Thriving on obsolescence

“Obsolescence never meant the end of anything,” said Marshall McLuhan, “it’s just the beginning.”

Those words certainly ring true for NSCAD University professor Robert Bean, whose interests in both obsolescence and the famed media theorist converge in the multi-media exhibition, Illuminated Manuscripts. The exhibition was on display for much of the summer at the Coach House at the University of Toronto and is now on its way to Canadian Cultural Centre in Paris for a September opening.

“The Coach House is where Marshall McLuhan taught his famous Monday evening seminars,” says Bean, who came to NSCAD as a student in 1976 and never really left. As a professor, he teaches photography and media arts. As an artist, he was commissioned to create the site specific exhibition in McLuhan’s seminar room as part of the Marshall McLuhan Centenary celebrations.

“McLuhan talks a lot on the subject of obsolescence and how technologies create new environments,” says Bean. “Of course that’s happening now at an incredible pace; you decide to spring for the iPad 2 and the iPad  3 is already out. “

Illuminated Manuscripts includes Bean’s photographs of outdated writing machines—the telegraph, Dictaphone, typewriter, etc—alongside video works that animate images and details of McLuhan’s original manuscripts.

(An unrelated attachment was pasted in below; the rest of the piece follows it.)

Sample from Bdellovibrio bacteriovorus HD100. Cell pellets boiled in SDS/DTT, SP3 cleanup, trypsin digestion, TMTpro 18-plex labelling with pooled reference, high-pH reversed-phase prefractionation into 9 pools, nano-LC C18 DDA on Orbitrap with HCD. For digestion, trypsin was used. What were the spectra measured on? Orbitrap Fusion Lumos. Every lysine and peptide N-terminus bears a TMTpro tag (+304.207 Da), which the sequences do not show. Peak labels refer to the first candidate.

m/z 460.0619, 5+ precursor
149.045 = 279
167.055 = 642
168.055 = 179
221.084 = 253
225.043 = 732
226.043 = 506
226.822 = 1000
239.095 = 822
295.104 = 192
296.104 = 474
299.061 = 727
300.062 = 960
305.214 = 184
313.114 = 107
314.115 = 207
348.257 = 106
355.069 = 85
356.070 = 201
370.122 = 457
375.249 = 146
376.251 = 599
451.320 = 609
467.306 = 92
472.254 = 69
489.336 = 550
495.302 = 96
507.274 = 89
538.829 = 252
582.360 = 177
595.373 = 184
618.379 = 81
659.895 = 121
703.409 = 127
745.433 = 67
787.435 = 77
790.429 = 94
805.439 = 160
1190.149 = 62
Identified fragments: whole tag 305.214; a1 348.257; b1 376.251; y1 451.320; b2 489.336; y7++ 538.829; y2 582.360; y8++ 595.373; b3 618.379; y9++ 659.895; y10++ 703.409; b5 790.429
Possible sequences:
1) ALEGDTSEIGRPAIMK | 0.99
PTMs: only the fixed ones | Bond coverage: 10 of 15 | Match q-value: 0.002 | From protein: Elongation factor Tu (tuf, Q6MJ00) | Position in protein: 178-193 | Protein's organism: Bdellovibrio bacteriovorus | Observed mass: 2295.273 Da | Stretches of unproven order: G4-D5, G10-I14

In the 1960s and 70s, McLuhan came into prominence for his ideas on media and its effects, part of a wave of Canuck cool that was catching the world’s attention. He appeared on the cover of Newsweek; Andy Warhol paraphrased him with his “15 minutes of fame” quote; he even appeared as himself in the Woody Allen film Annie Hall. But for all of his foresight, the man who coined the phrases “the medium is the message” and “the global village” is regarded as a relic of the past—obsolete if you will, says Bean.

“It’s as if his celebrity was spent,” he says. “When he died in 1980, he fell off the cultural map and has since been forgotten by an entire generation.”

But Bean is a firm believer that McLuhan’s ideas are as thought provoking as ever and ensures his students are reading and reflecting on McLuhan tomes, including The Gutenberg Galaxy (1962), Understanding Media (1964) and Culture is our Business (1970). His own reconnection with McLuhan has influenced his art making, which brings to mind another of McLuhan’s pithy phrases or “probes”—“Obsolescence is the moment of super abundance.”

“That’s the thing, obsolescence isn’t just the trail of stuff you leave behind, it’s an opportunity for creativity and reinvention,” says Bean, who is now at work on another installation which will reflect on McLuhan’s relationship with avant-garde composer John Cage. “As artists who constantly need to reinvent ourselves, we thrive on obsolescence.”

Edison Voicewriter, Robert Bean. Archival inkjet print (2010). Manufactured in 1957, the Edison Voicewriter was a voice recording device intended to streamline the workflow of the contemporary office environment. Like the dictaphone, audograph and other recording devices intended to mechanize the cost efficient production of office documents by stenographers, they failed to deliver on many of the manufacturer¹s promises. Artifact in the collection of the Canada Science and Technology Museum, Ottawa.